Save the Children is looking for an internationally mobile information and communications co-ordinator to join its humanitarian information & communications team.
From influencing world leaders to raising funds for emergency work, Cat Carter, head of humanitarian information & communications, tells us what it takes to succeed in this pivotal role.
A critical link between affected communities and the outside world
Save the Children is recruiting for a new member of its humanitarian information and communications team - a team that is frequently deployed in the aftermath of a disaster. Within this dynamic team, they are looking for an information and communications co-ordinator who will act as a critical link between the affected families, their communities and the outside world, as well as a link between different elements of a humanitarian response.
Deliver compelling communications in emergencies
The humanitarian information and communications co-ordinator is pivotal to the charity’s success. As Carter explains: "This role is critical to delivering compelling, authentic and accurate information and communications materials in emergencies, enabling children’s voices and needs to be heard on an international level.
"The role will also be key to supporting our advocacy, campaigns, programme, fundraising and media objectives in emergencies."
Kate O'Sullivan, communications manager for Save the Children in Greece, speaks with a Syrian family from Homs in the informal camp in Kara Tepe, Lesvos. [Photo credit: Anna Pantelia / Save the Children]
Are you motivated to tackle injustice?
The ideal candidate needs to have experience of working sensitively with vulnerable people, exceptional writing skills and a proven ability to function well in a dangerous or fluctuating security environment. A background in journalism or human rights research would be highly advantageous.
Carter adds: "In terms of personality, I always look for people who are passionate, energetic and motivated by tackling injustice. My ideal candidate would also need to be empathetic, humble and above all - kind."
Work with disaster-affected children and influence world leaders
The responsibilities of this key communications role are vast. The successful candidate will work with disaster-affected children to help influence world leaders, politicians and the wider UK public, to help raise funds for emergency work. They will also be helping to raise awareness of the issues affecting children.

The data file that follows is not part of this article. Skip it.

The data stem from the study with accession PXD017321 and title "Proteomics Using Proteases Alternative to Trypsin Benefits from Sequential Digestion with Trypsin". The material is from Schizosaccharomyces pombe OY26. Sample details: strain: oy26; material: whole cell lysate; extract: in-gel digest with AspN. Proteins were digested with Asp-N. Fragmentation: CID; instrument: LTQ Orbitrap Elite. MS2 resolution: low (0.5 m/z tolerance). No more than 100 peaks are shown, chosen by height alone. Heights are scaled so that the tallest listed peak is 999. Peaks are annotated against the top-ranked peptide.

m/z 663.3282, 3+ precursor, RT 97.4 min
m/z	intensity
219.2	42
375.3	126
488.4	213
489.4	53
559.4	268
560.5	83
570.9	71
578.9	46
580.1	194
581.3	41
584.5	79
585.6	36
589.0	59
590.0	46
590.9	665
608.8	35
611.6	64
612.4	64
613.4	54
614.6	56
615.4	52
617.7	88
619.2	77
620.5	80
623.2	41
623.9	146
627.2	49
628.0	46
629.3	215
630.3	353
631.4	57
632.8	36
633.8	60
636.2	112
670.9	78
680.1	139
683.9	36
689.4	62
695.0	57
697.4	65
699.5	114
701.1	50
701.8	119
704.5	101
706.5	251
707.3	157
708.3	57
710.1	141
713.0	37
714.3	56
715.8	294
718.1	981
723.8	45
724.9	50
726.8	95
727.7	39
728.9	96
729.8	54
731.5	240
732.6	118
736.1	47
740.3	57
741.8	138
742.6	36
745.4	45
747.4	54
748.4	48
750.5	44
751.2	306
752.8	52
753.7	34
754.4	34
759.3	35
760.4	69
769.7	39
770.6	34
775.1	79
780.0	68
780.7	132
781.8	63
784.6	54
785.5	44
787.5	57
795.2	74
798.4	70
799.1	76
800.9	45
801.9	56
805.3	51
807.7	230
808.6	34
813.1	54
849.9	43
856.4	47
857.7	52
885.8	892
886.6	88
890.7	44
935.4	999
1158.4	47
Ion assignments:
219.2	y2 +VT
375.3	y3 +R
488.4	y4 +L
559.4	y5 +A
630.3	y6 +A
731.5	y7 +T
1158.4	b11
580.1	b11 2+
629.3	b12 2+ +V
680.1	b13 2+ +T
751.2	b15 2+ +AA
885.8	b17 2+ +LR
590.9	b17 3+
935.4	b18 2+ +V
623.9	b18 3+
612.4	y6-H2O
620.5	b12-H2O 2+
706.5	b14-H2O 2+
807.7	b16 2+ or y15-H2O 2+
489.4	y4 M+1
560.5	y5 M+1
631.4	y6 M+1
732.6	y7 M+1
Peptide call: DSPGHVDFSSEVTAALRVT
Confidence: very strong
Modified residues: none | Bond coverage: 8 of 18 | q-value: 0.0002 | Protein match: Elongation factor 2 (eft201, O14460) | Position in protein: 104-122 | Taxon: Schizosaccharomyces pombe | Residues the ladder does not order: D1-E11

Carter comments: "While we’re in the UK, our team can often be found delivering public talks and lectures on humanitarian issues and responses, or representing the charity in the media."
Tons of exciting training
Save the Children delivers robust training to its national staff, and to staff at its headquarters, who are interested in humanitarian work. From essential training courses for communications professionals such as ‘safeguarding children’ and ‘ethical interviewing’ through to project management training and photography, the charity is hot on continuous professional development (CPD) to cater for different employees’ needs.
As Carter explains: "We take learning and development very seriously at Save the Children and we offer tons of exciting training possibilities for all levels. We also offer bursaries for those who wish to further their education. We’re constantly evaluating what skills we need in order to ensure we can deliver change for children."
Save the Children's Hlayisanani Day Care Centre in the informal settlement of Setswetla in Alexandra Township, South Africa. [Photo credit: Ilan Godfrey / Save the Children]
Work on emergencies the world over
Save the Children’s humanitarian information & communications team is working on emergencies all over the world - from conflicts in Yemen and Syria, and the drought in Ethiopia, to the ongoing child refugee crisis in Europe and beyond.
Carter says: "We’re looking at ways to ensure our staff are fully supported in the field, as this kind of work can take its toll. Passionate people working on issues like conflict and rights abuses often find it difficult to switch off or to seek help if they find themselves affected by what they have heard or witnessed."
Carter sums up what it’s like to work at Save the Children: "Meaningful, occasionally heart-breaking, always inspiring."